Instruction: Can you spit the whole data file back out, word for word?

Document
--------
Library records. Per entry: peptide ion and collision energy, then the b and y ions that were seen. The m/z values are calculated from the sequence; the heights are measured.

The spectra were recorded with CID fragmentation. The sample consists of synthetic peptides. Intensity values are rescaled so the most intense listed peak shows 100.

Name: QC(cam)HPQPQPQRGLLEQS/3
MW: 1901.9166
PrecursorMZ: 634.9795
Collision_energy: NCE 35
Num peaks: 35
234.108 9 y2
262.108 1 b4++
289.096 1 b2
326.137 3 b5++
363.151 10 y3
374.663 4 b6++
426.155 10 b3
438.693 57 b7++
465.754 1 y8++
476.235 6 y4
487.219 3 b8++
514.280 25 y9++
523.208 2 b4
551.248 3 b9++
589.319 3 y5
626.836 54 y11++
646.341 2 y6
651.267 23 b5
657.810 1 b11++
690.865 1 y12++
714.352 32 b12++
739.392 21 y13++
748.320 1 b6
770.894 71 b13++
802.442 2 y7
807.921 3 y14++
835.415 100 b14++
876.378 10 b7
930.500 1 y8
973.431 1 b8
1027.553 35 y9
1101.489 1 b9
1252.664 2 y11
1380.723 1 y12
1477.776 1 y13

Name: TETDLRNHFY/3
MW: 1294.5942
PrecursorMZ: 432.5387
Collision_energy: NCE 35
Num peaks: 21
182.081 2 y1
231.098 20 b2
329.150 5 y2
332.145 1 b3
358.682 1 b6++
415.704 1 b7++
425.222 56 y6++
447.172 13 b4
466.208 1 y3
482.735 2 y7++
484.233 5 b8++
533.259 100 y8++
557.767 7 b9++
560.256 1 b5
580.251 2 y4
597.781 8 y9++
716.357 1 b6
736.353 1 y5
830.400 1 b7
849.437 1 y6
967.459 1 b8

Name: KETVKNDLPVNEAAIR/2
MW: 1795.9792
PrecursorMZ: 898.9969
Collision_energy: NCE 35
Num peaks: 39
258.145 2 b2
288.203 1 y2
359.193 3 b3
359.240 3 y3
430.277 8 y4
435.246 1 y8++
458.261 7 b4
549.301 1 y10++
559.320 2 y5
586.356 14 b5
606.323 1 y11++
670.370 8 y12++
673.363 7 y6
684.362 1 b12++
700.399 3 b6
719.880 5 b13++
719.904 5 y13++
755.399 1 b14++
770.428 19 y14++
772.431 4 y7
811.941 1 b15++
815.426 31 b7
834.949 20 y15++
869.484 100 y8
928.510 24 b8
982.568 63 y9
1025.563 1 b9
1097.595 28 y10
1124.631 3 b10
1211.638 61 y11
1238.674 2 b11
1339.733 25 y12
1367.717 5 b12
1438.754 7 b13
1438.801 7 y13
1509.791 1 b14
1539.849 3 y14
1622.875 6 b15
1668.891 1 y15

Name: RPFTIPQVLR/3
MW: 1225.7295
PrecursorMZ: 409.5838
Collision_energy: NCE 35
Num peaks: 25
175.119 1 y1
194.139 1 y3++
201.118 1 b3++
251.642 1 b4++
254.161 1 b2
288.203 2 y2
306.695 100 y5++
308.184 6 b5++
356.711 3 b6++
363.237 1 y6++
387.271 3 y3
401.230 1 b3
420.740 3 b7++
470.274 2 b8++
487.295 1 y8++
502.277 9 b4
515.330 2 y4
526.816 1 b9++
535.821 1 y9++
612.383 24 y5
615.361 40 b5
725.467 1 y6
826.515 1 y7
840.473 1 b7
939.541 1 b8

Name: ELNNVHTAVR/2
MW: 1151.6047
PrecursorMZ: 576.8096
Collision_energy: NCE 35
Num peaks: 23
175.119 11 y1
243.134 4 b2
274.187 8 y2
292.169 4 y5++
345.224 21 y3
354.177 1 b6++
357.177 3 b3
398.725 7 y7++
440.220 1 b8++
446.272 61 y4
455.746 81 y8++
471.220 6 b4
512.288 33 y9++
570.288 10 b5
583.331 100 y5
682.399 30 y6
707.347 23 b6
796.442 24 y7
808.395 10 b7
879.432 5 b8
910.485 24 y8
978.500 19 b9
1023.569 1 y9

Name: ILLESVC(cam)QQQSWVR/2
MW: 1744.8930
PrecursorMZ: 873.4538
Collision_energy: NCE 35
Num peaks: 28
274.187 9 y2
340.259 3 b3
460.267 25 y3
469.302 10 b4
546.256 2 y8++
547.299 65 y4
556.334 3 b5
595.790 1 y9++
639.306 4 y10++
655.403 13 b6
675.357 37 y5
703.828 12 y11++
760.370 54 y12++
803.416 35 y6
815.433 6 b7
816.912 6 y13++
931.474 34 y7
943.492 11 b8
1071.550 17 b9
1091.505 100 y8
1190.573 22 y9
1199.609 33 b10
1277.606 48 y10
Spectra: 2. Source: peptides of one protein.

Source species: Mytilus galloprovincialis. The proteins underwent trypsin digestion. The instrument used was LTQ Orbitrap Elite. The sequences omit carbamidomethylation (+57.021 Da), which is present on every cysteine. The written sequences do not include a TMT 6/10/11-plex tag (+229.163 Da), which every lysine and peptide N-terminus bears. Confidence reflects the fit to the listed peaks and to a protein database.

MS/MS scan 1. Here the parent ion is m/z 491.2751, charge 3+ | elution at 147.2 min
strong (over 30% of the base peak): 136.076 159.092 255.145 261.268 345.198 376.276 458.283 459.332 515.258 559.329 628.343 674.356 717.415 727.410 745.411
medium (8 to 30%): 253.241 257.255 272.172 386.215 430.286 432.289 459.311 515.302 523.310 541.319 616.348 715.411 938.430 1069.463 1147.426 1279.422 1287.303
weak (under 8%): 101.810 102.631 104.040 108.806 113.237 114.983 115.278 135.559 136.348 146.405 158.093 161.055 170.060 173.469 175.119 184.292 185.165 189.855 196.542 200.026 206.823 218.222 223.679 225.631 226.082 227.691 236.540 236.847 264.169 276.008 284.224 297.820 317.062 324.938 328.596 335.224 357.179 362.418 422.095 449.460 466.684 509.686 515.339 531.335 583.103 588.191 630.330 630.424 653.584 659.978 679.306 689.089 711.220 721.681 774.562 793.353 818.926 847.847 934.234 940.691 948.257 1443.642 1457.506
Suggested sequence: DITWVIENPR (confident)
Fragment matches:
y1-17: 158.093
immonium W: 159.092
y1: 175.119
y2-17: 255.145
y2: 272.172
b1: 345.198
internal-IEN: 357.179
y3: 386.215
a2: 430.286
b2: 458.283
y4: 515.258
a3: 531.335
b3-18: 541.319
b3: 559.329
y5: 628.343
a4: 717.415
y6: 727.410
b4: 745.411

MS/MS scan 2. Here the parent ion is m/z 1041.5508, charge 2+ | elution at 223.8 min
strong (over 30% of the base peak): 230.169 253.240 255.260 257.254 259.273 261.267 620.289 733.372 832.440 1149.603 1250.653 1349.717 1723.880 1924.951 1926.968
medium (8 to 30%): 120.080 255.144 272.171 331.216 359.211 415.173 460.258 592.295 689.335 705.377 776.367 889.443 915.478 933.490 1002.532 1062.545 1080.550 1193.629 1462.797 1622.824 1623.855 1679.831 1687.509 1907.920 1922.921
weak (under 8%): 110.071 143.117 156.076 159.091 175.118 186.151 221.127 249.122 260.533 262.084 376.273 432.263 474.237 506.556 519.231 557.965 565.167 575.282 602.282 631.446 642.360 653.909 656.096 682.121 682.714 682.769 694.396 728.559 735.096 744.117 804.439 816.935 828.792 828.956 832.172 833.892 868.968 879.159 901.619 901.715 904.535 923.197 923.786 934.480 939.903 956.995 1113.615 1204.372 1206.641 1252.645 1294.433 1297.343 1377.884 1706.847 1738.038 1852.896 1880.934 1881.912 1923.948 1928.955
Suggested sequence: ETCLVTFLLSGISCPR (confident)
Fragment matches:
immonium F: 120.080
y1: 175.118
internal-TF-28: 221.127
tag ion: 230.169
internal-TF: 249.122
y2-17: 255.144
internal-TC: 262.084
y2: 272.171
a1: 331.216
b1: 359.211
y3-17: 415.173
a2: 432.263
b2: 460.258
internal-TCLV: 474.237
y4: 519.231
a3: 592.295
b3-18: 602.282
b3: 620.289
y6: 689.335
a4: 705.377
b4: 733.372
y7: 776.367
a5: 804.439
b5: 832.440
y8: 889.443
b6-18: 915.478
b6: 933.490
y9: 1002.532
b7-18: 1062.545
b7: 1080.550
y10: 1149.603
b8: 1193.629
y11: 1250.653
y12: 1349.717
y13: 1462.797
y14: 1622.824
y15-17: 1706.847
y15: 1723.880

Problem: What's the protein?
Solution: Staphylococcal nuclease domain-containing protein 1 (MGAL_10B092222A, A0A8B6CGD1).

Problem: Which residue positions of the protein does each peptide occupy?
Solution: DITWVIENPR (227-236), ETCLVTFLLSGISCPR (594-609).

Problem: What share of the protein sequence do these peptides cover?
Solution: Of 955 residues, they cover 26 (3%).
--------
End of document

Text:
Library records. Per entry: peptide ion and collision energy, then the b and y ions that were seen. The m/z values are calculated from the sequence; the heights are measured.

The spectra were recorded with CID fragmentation. The sample consists of synthetic peptides. Intensity values are rescaled so the most intense listed peak shows 100.

Name: QC(cam)HPQPQPQRGLLEQS/3
MW: 1901.9166
PrecursorMZ: 634.9795
Collision_energy: NCE 35
Num peaks: 35
234.108 9 y2
262.108 1 b4++
289.096 1 b2
326.137 3 b5++
363.151 10 y3
374.663 4 b6++
426.155 10 b3
438.693 57 b7++
465.754 1 y8++
476.235 6 y4
487.219 3 b8++
514.280 25 y9++
523.208 2 b4
551.248 3 b9++
589.319 3 y5
626.836 54 y11++
646.341 2 y6
651.267 23 b5
657.810 1 b11++
690.865 1 y12++
714.352 32 b12++
739.392 21 y13++
748.320 1 b6
770.894 71 b13++
802.442 2 y7
807.921 3 y14++
835.415 100 b14++
876.378 10 b7
930.500 1 y8
973.431 1 b8
1027.553 35 y9
1101.489 1 b9
1252.664 2 y11
1380.723 1 y12
1477.776 1 y13

Name: TETDLRNHFY/3
MW: 1294.5942
PrecursorMZ: 432.5387
Collision_energy: NCE 35
Num peaks: 21
182.081 2 y1
231.098 20 b2
329.150 5 y2
332.145 1 b3
358.682 1 b6++
415.704 1 b7++
425.222 56 y6++
447.172 13 b4
466.208 1 y3
482.735 2 y7++
484.233 5 b8++
533.259 100 y8++
557.767 7 b9++
560.256 1 b5
580.251 2 y4
597.781 8 y9++
716.357 1 b6
736.353 1 y5
830.400 1 b7
849.437 1 y6
967.459 1 b8

Name: KETVKNDLPVNEAAIR/2
MW: 1795.9792
PrecursorMZ: 898.9969
Collision_energy: NCE 35
Num peaks: 39
258.145 2 b2
288.203 1 y2
359.193 3 b3
359.240 3 y3
430.277 8 y4
435.246 1 y8++
458.261 7 b4
549.301 1 y10++
559.320 2 y5
586.356 14 b5
606.323 1 y11++
670.370 8 y12++
673.363 7 y6
684.362 1 b12++
700.399 3 b6
719.880 5 b13++
719.904 5 y13++
755.399 1 b14++
770.428 19 y14++
772.431 4 y7
811.941 1 b15++
815.426 31 b7
834.949 20 y15++
869.484 100 y8
928.510 24 b8
982.568 63 y9
1025.563 1 b9
1097.595 28 y10
1124.631 3 b10
1211.638 61 y11
1238.674 2 b11
1339.733 25 y12
1367.717 5 b12
1438.754 7 b13
1438.801 7 y13
1509.791 1 b14
1539.849 3 y14
1622.875 6 b15
1668.891 1 y15

Name: RPFTIPQVLR/3
MW: 1225.7295
PrecursorMZ: 409.5838
Collision_energy: NCE 35
Num peaks: 25
175.119 1 y1
194.139 1 y3++
201.118 1 b3++
251.642 1 b4++
254.161 1 b2
288.203 2 y2
306.695 100 y5++
308.184 6 b5++
356.711 3 b6++
363.237 1 y6++
387.271 3 y3
401.230 1 b3
420.740 3 b7++
470.274 2 b8++
487.295 1 y8++
502.277 9 b4
515.330 2 y4
526.816 1 b9++
535.821 1 y9++
612.383 24 y5
615.361 40 b5
725.467 1 y6
826.515 1 y7
840.473 1 b7
939.541 1 b8

Name: ELNNVHTAVR/2
MW: 1151.6047
PrecursorMZ: 576.8096
Collision_energy: NCE 35
Num peaks: 23
175.119 11 y1
243.134 4 b2
274.187 8 y2
292.169 4 y5++
345.224 21 y3
354.177 1 b6++
357.177 3 b3
398.725 7 y7++
440.220 1 b8++
446.272 61 y4
455.746 81 y8++
471.220 6 b4
512.288 33 y9++
570.288 10 b5
583.331 100 y5
682.399 30 y6
707.347 23 b6
796.442 24 y7
808.395 10 b7
879.432 5 b8
910.485 24 y8
978.500 19 b9
1023.569 1 y9

Name: ILLESVC(cam)QQQSWVR/2
MW: 1744.8930
PrecursorMZ: 873.4538
Collision_energy: NCE 35
Num peaks: 28
274.187 9 y2
340.259 3 b3
460.267 25 y3
469.302 10 b4
546.256 2 y8++
547.299 65 y4
556.334 3 b5
595.790 1 y9++
639.306 4 y10++
655.403 13 b6
675.357 37 y5
703.828 12 y11++
760.370 54 y12++
803.416 35 y6
815.433 6 b7
816.912 6 y13++
931.474 34 y7
943.492 11 b8
1071.550 17 b9
1091.505 100 y8
1190.573 22 y9
1199.609 33 b10
1277.606 48 y10
Spectra: 2. Source: peptides of one protein.

Source species: Mytilus galloprovincialis. The proteins underwent trypsin digestion. The instrument used was LTQ Orbitrap Elite. The sequences omit carbamidomethylation (+57.021 Da), which is present on every cysteine. The written sequences do not include a TMT 6/10/11-plex tag (+229.163 Da), which every lysine and peptide N-terminus bears. Confidence reflects the fit to the listed peaks and to a protein database.

MS/MS scan 1. Here the parent ion is m/z 491.2751, charge 3+ | elution at 147.2 min
strong (over 30% of the base peak): 136.076 159.092 255.145 261.268 345.198 376.276 458.283 459.332 515.258 559.329 628.343 674.356 717.415 727.410 745.411
medium (8 to 30%): 253.241 257.255 272.172 386.215 430.286 432.289 459.311 515.302 523.310 541.319 616.348 715.411 938.430 1069.463 1147.426 1279.422 1287.303
weak (under 8%): 101.810 102.631 104.040 108.806 113.237 114.983 115.278 135.559 136.348 146.405 158.093 161.055 170.060 173.469 175.119 184.292 185.165 189.855 196.542 200.026 206.823 218.222 223.679 225.631 226.082 227.691 236.540 236.847 264.169 276.008 284.224 297.820 317.062 324.938 328.596 335.224 357.179 362.418 422.095 449.460 466.684 509.686 515.339 531.335 583.103 588.191 630.330 630.424 653.584 659.978 679.306 689.089 711.220 721.681 774.562 793.353 818.926 847.847 934.234 940.691 948.257 1443.642 1457.506
Suggested sequence: DITWVIENPR (confident)
Fragment matches:
y1-17: 158.093
immonium W: 159.092
y1: 175.119
y2-17: 255.145
y2: 272.172
b1: 345.198
internal-IEN: 357.179
y3: 386.215
a2: 430.286
b2: 458.283
y4: 515.258
a3: 531.335
b3-18: 541.319
b3: 559.329
y5: 628.343
a4: 717.415
y6: 727.410
b4: 745.411

MS/MS scan 2. Here the parent ion is m/z 1041.5508, charge 2+ | elution at 223.8 min
strong (over 30% of the base peak): 230.169 253.240 255.260 257.254 259.273 261.267 620.289 733.372 832.440 1149.603 1250.653 1349.717 1723.880 1924.951 1926.968
medium (8 to 30%): 120.080 255.144 272.171 331.216 359.211 415.173 460.258 592.295 689.335 705.377 776.367 889.443 915.478 933.490 1002.532 1062.545 1080.550 1193.629 1462.797 1622.824 1623.855 1679.831 1687.509 1907.920 1922.921
weak (under 8%): 110.071 143.117 156.076 159.091 175.118 186.151 221.127 249.122 260.533 262.084 376.273 432.263 474.237 506.556 519.231 557.965 565.167 575.282 602.282 631.446 642.360 653.909 656.096 682.121 682.714 682.769 694.396 728.559 735.096 744.117 804.439 816.935 828.792 828.956 832.172 833.892 868.968 879.159 901.619 901.715 904.535 923.197 923.786 934.480 939.903 956.995 1113.615 1204.372 1206.641 1252.645 1294.433 1297.343 1377.884 1706.847 1738.038 1852.896 1880.934 1881.912 1923.948 1928.955
Suggested sequence: ETCLVTFLLSGISCPR (confident)
Fragment matches:
immonium F: 120.080
y1: 175.118
internal-TF-28: 221.127
tag ion: 230.169
internal-TF: 249.122
y2-17: 255.144
internal-TC: 262.084
y2: 272.171
a1: 331.216
b1: 359.211
y3-17: 415.173
a2: 432.263
b2: 460.258
internal-TCLV: 474.237
y4: 519.231
a3: 592.295
b3-18: 602.282
b3: 620.289
y6: 689.335
a4: 705.377
b4: 733.372
y7: 776.367
a5: 804.439
b5: 832.440
y8: 889.443
b6-18: 915.478
b6: 933.490
y9: 1002.532
b7-18: 1062.545
b7: 1080.550
y10: 1149.603
b8: 1193.629
y11: 1250.653
y12: 1349.717
y13: 1462.797
y14: 1622.824
y15-17: 1706.847
y15: 1723.880

Problem: What's the protein?
Solution: Staphylococcal nuclease domain-containing protein 1 (MGAL_10B092222A, A0A8B6CGD1).

Problem: Which residue positions of the protein does each peptide occupy?
Solution: DITWVIENPR (227-236), ETCLVTFLLSGISCPR (594-609).

Problem: What share of the protein sequence do these peptides cover?
Solution: Of 955 residues, they cover 26 (3%).